The Classical Network salutes the great work being done by the many non-profit organizations in our community that work to lend a hand to others. We are glad to once again offer some of these organizations the opportunity to share some thoughts on their mission on our airwaves on Giving Tuesday, November 27.

Maryland Lyric Opera this month kicks off its 2018-2019 season, which will include its first fully-staged production since its founding in 2014. The season includes a concert performance of La Fanciulla del West in September and a staged production of Lucia di Lammermoor in January, as well as expanded opportunities to young singers through its Young Artist Institute. A Tempo this Saturday (9/8 at 7 pm) features a conversation with Music Director Louis Salemno about these programs and Maryland Lyric Opera's mission. 

Todd Rosenberg Photography

Carnegie Hall's National Youth Orchestra program launched its first-ever jazz program this summer, and this Saturday (8/4 at 7 pm) A Tempo takes a look at this new opportunity for young musicians. Host Rachel Katz will chat with pianist Brooke Wyatt from Houston, TX, and Wyatt Forham, a bass trombonist from St. Louis, MO. She will also speak with Joanna Massey, Director of Learning and Engagment Programs at Carnegie Hall's Weill Music Institute.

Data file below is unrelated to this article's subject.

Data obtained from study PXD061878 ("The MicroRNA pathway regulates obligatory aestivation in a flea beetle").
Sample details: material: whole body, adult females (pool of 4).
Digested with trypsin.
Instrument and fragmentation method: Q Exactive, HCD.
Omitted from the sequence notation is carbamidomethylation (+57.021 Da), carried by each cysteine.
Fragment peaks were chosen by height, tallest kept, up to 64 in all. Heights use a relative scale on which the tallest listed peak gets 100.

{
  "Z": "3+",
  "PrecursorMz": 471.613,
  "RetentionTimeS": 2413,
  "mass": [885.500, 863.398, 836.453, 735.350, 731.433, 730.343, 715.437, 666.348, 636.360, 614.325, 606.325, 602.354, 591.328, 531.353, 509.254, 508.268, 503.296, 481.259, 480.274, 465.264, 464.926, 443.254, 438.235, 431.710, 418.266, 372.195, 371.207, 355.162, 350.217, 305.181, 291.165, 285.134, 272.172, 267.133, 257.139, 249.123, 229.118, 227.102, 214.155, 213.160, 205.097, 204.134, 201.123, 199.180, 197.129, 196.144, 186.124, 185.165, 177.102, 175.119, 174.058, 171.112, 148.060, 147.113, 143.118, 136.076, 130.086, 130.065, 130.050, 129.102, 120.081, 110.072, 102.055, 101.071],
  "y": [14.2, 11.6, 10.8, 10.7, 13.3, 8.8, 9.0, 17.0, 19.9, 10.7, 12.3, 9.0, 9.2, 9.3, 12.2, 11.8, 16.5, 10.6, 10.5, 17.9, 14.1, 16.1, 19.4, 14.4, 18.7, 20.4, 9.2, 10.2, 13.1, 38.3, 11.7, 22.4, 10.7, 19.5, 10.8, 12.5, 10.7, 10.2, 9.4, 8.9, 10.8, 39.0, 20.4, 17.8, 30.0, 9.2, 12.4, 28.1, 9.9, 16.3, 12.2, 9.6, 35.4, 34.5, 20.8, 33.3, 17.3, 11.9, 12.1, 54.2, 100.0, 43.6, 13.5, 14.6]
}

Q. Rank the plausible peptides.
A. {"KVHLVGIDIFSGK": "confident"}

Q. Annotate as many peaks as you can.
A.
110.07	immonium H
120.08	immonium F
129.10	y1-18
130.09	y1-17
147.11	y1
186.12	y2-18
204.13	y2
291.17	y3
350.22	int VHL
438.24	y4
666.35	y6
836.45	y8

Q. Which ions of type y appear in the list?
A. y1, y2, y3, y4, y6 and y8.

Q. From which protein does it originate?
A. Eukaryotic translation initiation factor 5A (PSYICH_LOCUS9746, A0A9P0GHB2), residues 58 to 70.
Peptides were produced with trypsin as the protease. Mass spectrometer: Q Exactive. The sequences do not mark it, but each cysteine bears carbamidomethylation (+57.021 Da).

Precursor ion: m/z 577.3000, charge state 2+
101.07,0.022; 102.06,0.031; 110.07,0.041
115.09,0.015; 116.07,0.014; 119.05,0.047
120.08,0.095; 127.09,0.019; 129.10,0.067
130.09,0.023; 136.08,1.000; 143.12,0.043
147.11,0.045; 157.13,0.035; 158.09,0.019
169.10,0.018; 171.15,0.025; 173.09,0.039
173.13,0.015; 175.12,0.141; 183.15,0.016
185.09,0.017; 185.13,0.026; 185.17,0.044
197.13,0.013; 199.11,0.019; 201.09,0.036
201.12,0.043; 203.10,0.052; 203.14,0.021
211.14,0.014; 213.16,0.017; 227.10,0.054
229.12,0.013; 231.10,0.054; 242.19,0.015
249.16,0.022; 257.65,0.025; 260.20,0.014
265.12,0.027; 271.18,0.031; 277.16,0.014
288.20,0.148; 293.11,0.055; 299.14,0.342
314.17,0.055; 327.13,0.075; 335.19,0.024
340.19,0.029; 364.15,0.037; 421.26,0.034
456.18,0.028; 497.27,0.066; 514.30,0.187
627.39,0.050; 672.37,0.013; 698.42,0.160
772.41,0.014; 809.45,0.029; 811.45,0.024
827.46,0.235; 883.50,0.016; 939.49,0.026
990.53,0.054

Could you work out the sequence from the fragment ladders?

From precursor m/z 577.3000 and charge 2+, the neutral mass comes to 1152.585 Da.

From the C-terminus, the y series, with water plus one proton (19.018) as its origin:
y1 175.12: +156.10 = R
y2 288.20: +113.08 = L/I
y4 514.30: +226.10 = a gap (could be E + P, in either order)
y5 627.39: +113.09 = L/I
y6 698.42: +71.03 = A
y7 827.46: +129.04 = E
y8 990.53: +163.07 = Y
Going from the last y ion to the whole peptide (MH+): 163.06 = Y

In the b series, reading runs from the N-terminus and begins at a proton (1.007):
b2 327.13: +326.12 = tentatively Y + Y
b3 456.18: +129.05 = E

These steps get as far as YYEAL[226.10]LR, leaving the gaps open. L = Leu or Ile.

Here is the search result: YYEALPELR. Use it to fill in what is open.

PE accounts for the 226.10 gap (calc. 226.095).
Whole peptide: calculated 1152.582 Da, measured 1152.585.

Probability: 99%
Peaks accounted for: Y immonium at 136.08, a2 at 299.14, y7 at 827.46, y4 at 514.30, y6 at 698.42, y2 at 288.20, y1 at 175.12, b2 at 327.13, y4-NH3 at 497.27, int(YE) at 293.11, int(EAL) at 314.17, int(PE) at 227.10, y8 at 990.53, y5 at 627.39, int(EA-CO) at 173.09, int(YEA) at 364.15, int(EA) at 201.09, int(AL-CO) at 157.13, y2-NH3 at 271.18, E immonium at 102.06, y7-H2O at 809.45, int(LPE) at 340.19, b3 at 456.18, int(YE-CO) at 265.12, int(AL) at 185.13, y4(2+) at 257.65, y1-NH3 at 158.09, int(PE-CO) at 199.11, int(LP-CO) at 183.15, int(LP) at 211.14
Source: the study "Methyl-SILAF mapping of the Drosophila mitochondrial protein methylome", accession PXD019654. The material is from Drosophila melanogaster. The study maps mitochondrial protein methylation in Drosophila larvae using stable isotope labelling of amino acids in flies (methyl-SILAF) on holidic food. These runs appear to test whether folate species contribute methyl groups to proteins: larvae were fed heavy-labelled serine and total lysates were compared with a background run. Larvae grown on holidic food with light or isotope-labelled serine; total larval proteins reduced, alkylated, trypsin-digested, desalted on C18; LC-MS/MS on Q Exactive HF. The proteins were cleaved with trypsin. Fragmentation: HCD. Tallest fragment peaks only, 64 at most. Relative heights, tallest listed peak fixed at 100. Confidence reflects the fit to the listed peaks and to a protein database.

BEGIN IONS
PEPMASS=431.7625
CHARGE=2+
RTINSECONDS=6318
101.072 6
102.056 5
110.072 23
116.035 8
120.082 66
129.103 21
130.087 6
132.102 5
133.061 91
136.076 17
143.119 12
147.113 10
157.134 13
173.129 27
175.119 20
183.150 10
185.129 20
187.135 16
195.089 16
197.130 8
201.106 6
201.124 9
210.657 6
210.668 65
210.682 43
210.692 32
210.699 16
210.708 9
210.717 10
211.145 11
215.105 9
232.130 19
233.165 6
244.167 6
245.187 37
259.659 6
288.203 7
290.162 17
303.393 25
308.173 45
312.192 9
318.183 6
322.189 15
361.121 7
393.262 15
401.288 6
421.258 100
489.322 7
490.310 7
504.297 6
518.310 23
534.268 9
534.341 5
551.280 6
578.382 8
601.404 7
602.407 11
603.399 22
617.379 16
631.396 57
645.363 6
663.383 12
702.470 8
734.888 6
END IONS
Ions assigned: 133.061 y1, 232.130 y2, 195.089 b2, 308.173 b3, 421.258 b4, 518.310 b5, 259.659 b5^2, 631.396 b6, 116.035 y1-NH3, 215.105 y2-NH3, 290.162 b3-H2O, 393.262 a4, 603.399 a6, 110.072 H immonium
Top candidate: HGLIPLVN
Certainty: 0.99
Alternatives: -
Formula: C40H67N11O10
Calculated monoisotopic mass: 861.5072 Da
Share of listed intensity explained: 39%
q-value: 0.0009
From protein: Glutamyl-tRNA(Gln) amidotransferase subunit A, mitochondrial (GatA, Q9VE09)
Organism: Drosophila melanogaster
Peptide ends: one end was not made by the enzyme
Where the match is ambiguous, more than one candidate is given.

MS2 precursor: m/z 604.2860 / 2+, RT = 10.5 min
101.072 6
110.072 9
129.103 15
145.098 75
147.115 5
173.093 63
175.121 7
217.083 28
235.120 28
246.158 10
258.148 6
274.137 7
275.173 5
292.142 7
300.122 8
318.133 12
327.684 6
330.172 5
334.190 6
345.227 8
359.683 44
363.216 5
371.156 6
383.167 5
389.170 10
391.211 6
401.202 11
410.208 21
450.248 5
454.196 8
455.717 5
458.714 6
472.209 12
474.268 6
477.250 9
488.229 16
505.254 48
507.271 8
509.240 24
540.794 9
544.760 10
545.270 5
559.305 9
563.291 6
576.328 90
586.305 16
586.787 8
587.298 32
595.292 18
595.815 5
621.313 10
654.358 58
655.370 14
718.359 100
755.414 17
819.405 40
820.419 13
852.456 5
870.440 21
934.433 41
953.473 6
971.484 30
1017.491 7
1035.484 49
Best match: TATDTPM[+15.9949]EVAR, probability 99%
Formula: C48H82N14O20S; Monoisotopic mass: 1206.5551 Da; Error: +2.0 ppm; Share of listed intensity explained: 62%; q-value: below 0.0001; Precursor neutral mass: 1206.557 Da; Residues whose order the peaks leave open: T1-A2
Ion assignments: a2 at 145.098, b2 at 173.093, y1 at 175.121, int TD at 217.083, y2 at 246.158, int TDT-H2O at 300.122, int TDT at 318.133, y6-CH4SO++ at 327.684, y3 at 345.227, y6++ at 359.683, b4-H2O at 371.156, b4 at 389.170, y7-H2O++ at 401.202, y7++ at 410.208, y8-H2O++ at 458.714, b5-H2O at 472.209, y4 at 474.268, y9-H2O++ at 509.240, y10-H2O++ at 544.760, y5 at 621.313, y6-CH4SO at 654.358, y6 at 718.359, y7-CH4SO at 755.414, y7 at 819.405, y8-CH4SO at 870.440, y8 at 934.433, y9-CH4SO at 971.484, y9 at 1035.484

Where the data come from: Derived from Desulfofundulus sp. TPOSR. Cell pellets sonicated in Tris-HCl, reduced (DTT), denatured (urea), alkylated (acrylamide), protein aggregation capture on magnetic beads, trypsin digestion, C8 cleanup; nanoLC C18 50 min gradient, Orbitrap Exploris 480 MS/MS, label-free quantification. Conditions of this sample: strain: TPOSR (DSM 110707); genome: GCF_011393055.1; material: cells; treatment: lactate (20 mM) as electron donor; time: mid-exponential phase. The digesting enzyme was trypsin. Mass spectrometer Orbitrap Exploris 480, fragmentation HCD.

WWFM had several visitors on May 18 as part of the Mercer County Teen Arts Festival, sponsored by the Mercer County Cultural and Heritage Commission and held at Mercer County Community College. Production Manager and A Tempo host Rachel Katz led a workshop showing students what goes into creating a show and being on the air. As always, it was great to meet these students who appreciate music and the arts!

David Swanson

A Tempo wraps up its commencement series this Saturday (5/19 at 7 pm) with a conversation with Joseph W. Polisi, who is stepping down this year after 34 years as President of The Juilliard School. The Curtis Institute of Music presented him with a Lifetime Achievement Award "in recognition of his extraordinary influence on the lives and development of actors, dancers, and musicians as performers, creators, and artist-citizens," and he was invited to deliver the Commencement address.

With graduation season underway, A Tempo this week begins a short series of conversations with accomplished musicians who are giving back to young artists or imparting their wisdom at Commencement ceremonies. This Saturday (4/5 at 7 pm) host Rachel Katz chats with Philadelphia Orchestra Concertmaster David Kim, who frequently performs with youth and community orchestras and will be the soloist in the Tchaikovsky Violin Concerto with West Windsor, NJ-based Sinfonietta Nova on Sunday May 6.